Traveling to Conferences by Meggin McIntosh, PhD
Recently, I was asked this question by the dean of a large department at a Research I institution:
Why does traveling to conferences take so much out of us when all we’re doing is driving to the airport, parking, going through security, sitting on a plane, staying at a hotel, having someone else fix our meals, etc?
As someone who travels, basically for a living, all I had to do was listen to her question and immediately I thought ‘What’s the question, exactly?’ The answer is in her question, except I also know that she wouldn’t have asked if she hadn’t truly wondered. Plus, I know how much my students would envy the fact that I traveled a great deal. It seems luxurious. And, it is and it isn’t. So here are some answers to why traveling is so stressful (even though it seems like we are living the life of Riley)…
- You have the stress of getting ready to go out of town. No one just packs up and leaves. There are days and sometimes weeks (or more) of planning that go into getting ready to travel to a conference. If you have children, other adults, and/or pets who live with you, then you have the stress of also planning to make sure they are taken care of. And, there is the planning that is necessary to be gone from work. Whew…I’m tired just writing about it (because I live it and I KNOW!)
- You spend a lot of prep time getting ready to go out of town. Related to the one above, you need to recognize that you have spent a great deal of time getting ready – which often means you have stayed up late and gotten up early to get it all done. Of course you’re tired by the time you even get on a plane.
- You are forever waiting. You wait at the airport to check in. You wait to go through security. You wait to get onto the plane. You wait to get off the plane. You wait to get a shuttle or a cab. You wait in line at the hotel. You wait…. Waiting, in general, is not relaxing. It’s stressful.
- You feel the pressure of all the other things that aren’t getting done while you’re traveling. No matter how many ‘helpers’ you have, there are tasks and responsibilities that are not being handled while you’re out of town, because you’re the only person who can take care of them. That pressure is draining.
- You are not sleeping in your own bed with your own pillow. Although there are people who travel with their pillows, as far as I know, no one brings his/her own bed. I must say that most of the major hotels have dramatically enhanced their mattresses and bedding, but it’s still not home. You may or may not get decent sleep when you’re traveling. And what if you’re crossing time zones…oh, my.
- You don’t have your regular healthy ‘things’ around you. One of the reasons my husband won’t travel with me anymore is because, as he says, “I like having my own stuff around me.” When you travel, no matter how much ‘stuff’ you bring in your suitcase, you don’t have everything and even what you bring isn’t in the right place. I have an entire second set of makeup – but it’s not organized like it is at home. I certainly don’t have two monitors so that I can be as efficient in my hotel room as I am in my office…and the list goes on and on.
- You feel constrained and on edge the whole time you’re on a plane. These are some of the concerns you might have: Will I get to eat? Will I get a beverage? Who will be next to me? Can I go to the bathroom? What germs are circulating? Why won’t that child/man/girl/teen/geezer/loudmouth (insert your own word) shut UP?! Are my legs going to be permanently cramped in this position? What happened to comfortable seats? Note: Essentially all of these questions are asked in first class, too, although I do highly recommend upgrading to first class when you can – and if you travel to enough conferences (or for your research) you’ll be able to do so (gratis).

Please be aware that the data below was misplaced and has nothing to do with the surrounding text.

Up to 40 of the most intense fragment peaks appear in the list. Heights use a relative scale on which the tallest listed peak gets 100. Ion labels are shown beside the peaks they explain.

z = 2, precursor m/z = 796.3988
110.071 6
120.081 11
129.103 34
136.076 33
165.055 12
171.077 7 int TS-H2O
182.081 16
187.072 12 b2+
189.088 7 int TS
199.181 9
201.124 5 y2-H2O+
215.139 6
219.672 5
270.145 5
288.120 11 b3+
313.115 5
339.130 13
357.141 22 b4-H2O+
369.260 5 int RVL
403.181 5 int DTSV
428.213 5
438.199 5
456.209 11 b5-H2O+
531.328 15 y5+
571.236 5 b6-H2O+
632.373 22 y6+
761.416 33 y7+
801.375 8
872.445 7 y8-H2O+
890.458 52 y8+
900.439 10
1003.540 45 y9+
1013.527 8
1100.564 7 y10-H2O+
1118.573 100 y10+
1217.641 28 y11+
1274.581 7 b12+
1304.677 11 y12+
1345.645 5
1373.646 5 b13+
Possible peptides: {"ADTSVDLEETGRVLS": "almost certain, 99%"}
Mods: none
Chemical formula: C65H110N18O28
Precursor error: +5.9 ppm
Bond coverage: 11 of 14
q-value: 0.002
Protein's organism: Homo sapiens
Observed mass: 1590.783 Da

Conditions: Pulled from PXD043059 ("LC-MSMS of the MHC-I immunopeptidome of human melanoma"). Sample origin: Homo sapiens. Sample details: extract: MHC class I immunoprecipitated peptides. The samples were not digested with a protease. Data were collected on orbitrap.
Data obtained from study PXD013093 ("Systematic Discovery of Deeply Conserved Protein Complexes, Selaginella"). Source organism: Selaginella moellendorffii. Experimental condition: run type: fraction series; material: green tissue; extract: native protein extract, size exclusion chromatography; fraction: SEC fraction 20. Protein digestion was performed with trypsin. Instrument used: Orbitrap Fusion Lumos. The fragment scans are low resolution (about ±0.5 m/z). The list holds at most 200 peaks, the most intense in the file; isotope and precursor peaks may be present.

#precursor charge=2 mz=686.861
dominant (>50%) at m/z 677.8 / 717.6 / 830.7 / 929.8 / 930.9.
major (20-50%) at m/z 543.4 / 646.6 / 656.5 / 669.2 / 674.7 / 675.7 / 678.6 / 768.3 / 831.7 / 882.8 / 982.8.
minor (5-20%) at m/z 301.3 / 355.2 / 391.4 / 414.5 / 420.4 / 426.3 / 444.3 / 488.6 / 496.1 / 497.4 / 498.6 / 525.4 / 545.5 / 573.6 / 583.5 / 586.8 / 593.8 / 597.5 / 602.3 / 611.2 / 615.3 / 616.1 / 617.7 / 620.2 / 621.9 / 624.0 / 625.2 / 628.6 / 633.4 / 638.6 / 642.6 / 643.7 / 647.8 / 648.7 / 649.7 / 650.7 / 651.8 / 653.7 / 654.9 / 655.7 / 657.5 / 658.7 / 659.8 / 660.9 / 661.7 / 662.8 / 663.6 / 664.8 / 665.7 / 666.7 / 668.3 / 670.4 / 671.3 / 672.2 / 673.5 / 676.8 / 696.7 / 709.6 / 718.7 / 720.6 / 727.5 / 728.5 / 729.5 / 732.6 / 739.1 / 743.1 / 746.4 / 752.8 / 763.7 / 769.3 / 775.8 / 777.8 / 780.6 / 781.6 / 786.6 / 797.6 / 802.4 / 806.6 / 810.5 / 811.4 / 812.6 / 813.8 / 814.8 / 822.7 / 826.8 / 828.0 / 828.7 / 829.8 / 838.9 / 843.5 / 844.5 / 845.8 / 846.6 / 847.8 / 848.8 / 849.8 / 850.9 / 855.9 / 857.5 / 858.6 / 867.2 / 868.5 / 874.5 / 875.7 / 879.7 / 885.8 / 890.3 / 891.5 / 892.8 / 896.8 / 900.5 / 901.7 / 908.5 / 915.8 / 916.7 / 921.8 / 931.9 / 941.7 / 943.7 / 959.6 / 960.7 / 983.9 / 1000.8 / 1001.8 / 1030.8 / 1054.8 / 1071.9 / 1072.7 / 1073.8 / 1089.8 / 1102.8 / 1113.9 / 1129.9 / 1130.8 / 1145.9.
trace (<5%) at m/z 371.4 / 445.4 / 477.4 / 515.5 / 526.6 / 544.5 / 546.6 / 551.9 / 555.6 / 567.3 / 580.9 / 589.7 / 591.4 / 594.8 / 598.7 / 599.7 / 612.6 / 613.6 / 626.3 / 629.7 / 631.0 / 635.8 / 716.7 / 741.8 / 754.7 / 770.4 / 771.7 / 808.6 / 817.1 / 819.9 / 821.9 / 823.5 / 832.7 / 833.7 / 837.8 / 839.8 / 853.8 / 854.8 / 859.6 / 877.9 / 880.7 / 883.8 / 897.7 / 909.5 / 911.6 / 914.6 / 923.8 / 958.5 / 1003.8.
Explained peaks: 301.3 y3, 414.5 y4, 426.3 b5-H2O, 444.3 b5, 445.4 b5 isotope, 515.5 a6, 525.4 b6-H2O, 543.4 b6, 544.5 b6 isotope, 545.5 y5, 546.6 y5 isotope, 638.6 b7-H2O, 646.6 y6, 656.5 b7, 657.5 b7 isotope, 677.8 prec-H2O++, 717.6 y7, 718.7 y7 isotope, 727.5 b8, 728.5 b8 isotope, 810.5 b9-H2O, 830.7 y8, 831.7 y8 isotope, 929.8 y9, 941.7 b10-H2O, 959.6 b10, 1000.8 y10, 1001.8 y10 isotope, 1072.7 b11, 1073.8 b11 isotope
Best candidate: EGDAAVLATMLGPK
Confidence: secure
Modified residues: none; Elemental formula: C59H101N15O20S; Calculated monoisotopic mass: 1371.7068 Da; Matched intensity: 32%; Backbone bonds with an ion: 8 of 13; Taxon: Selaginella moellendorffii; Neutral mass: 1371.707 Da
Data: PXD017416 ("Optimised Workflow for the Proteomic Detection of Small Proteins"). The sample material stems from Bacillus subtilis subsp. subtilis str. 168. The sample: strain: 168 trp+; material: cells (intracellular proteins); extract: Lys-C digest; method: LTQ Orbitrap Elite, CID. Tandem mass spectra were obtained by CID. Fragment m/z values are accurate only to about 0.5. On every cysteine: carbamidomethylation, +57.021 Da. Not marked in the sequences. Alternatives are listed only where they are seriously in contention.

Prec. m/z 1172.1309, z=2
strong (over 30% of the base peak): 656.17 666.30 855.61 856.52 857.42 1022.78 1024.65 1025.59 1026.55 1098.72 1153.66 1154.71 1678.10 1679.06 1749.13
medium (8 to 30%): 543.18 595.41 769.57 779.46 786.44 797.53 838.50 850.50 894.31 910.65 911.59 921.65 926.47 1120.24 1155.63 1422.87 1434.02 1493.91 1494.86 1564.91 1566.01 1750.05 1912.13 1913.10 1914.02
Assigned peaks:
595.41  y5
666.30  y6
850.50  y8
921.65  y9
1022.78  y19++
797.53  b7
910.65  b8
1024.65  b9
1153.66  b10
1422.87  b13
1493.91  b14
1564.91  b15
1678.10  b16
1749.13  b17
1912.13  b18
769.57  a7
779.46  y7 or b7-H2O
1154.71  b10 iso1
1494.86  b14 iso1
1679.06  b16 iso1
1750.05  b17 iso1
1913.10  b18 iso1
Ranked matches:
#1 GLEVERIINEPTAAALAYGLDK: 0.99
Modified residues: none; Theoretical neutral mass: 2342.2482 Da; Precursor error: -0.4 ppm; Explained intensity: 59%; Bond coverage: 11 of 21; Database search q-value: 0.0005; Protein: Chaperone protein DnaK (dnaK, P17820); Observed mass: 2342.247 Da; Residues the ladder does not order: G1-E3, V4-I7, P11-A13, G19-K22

- You are traveling for a reason – to present at a conference, attend a session, deliver a paper, collaborate with a colleague, work on your research. There is a lot of stress around these ‘performances’ and engagements.
- Yes, someone else is cooking for you…but is it what you really like? Is it at the time you really want it? Is it more food than you could/should eat (but you eat it anyway)? And if you’re traveling in a foreign country, you may or may not get anything even close to what you would like to be eating. I traveled to the USSR right after Chernobyl…and in essence, you couldn’t get ANY vegetables except cucumber. When my husband and I got home, after 24 hours on a plane, we went to a Wendy’s salad bar and ate until we almost burst.
- For all of us who love to control as much of our lives as we can, being out of control when we travel is VERY stressful. Not sure what else I need to say about that. If control doesn’t matter to you, then you don’t ‘get’ this one. If you are a person who needs and wants (and MUST HAVE) control, then I don’t need to explain this further.
Let’s just say I didn’t have any trouble writing this set of tips. As a faculty member, if you are traveling to conferences (or for other aspects of your work) acknowledge that it’s not a walk in the park. It’s stressful and you need to allow yourself some recovery time and some prep time. There will be tips offered in some of the future Top Ten Productivity Tips for Professors that will address some ways of doing so.
And for strategies to help put pockets of time into your writing, check out Putting Pockets in Your Professional Life: 52 Tips to Implement Immediately. This booklet is for professionals who are frequently rushing from meeting to meeting, promising and then not delivering, or wondering if they will ever “catch up.” In this booklet, readers will find tools to support them in our often-crazy world so that they can live their professional lives more peacefully and productively.